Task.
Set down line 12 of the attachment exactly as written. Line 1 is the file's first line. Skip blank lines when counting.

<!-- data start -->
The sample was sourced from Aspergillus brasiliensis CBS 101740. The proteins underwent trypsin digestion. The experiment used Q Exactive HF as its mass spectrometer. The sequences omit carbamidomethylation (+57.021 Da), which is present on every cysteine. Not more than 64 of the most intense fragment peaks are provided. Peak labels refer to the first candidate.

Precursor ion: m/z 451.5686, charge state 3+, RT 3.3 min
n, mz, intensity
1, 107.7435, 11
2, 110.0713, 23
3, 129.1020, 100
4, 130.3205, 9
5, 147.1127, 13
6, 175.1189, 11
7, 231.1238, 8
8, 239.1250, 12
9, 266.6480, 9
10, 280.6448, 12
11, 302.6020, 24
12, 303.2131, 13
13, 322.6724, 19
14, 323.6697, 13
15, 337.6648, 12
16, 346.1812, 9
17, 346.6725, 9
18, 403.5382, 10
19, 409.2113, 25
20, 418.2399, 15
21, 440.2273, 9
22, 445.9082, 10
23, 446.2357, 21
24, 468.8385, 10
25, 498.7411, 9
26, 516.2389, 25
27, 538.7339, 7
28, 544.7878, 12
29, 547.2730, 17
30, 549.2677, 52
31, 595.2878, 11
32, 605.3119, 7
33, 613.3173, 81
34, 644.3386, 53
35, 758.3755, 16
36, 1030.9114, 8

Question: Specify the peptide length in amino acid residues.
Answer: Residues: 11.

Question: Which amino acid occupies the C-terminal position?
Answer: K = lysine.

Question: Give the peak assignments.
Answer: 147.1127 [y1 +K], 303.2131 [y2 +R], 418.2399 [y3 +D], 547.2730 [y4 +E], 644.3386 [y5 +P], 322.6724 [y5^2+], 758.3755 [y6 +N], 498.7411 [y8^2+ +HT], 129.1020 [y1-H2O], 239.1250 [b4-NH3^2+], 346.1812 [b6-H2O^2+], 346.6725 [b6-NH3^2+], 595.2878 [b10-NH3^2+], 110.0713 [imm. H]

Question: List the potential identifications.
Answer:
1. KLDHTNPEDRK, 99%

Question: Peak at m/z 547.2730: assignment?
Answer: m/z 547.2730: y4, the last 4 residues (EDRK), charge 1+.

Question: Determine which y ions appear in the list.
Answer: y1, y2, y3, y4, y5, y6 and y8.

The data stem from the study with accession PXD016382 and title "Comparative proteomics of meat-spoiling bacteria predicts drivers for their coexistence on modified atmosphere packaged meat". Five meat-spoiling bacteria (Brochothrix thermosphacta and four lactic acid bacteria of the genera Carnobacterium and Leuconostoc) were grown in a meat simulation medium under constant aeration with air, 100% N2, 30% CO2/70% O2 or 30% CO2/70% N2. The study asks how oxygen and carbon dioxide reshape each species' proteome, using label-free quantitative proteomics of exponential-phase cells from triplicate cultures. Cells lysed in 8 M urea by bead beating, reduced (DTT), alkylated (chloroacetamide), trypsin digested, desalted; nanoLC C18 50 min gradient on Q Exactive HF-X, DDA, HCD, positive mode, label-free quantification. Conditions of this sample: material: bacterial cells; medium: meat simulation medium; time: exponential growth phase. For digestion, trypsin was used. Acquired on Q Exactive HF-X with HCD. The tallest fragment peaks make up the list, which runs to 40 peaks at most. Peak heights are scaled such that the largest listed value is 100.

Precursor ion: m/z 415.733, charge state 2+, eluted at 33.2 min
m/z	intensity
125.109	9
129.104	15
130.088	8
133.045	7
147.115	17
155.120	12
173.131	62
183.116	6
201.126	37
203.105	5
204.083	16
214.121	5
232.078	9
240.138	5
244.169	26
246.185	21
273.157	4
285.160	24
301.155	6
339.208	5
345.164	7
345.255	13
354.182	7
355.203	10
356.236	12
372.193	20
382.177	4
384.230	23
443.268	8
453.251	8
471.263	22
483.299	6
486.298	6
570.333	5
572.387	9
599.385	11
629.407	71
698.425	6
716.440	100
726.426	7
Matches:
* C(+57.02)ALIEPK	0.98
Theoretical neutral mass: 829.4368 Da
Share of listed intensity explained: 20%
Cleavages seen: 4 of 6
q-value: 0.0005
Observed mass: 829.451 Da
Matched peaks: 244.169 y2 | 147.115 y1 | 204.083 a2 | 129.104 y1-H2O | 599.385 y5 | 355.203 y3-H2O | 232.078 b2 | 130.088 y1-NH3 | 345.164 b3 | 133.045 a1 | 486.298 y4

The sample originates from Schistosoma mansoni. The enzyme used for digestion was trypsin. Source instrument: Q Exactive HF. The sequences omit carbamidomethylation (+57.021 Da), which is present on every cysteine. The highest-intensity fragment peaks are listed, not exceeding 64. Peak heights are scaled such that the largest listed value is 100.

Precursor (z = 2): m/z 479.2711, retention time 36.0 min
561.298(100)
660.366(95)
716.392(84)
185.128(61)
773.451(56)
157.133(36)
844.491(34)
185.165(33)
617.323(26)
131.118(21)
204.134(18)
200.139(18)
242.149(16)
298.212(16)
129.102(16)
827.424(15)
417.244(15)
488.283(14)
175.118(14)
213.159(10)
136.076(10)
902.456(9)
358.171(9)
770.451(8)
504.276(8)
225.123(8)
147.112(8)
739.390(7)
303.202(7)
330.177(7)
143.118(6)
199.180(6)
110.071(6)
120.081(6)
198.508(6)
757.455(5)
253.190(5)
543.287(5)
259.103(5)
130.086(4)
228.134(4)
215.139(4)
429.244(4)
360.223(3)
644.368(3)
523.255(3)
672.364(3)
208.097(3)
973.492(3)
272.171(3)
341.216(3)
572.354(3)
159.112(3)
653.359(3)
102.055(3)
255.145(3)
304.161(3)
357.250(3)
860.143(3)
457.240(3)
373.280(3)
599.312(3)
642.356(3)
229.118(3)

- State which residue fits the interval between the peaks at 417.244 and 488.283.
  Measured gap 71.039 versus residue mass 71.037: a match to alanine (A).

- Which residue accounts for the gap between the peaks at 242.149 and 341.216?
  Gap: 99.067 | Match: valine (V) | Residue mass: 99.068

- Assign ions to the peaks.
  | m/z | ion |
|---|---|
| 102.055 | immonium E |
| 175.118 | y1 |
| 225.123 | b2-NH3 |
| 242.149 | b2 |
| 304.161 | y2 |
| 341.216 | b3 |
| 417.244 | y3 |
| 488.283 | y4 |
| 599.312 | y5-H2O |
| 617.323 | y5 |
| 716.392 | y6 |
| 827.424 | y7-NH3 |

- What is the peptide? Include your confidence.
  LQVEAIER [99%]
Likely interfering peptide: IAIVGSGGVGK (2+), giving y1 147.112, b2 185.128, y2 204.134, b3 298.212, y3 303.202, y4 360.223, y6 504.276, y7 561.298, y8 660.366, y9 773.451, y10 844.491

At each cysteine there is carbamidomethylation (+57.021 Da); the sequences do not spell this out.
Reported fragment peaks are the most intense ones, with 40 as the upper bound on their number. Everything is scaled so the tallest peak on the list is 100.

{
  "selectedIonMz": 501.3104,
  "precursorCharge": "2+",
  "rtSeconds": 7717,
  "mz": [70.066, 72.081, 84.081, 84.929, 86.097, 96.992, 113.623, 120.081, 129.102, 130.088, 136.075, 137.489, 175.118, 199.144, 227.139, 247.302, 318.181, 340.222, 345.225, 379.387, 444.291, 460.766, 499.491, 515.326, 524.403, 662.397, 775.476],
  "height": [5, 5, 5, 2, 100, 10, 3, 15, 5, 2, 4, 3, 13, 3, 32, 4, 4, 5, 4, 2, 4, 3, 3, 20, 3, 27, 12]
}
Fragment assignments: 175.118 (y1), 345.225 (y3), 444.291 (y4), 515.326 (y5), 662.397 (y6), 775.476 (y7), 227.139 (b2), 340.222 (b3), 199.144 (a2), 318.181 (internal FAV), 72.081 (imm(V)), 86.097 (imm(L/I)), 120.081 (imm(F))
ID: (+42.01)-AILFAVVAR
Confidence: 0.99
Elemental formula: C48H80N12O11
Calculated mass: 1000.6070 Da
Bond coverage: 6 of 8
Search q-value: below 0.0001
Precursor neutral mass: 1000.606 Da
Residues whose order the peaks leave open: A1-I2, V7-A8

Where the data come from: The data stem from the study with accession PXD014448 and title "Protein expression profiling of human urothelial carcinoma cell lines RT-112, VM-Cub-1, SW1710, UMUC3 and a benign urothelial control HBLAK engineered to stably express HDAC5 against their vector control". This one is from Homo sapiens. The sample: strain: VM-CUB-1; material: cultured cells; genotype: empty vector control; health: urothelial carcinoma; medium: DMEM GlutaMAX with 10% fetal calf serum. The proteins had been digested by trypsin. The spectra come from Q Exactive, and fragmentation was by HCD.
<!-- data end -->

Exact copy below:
9, 266.6480, 9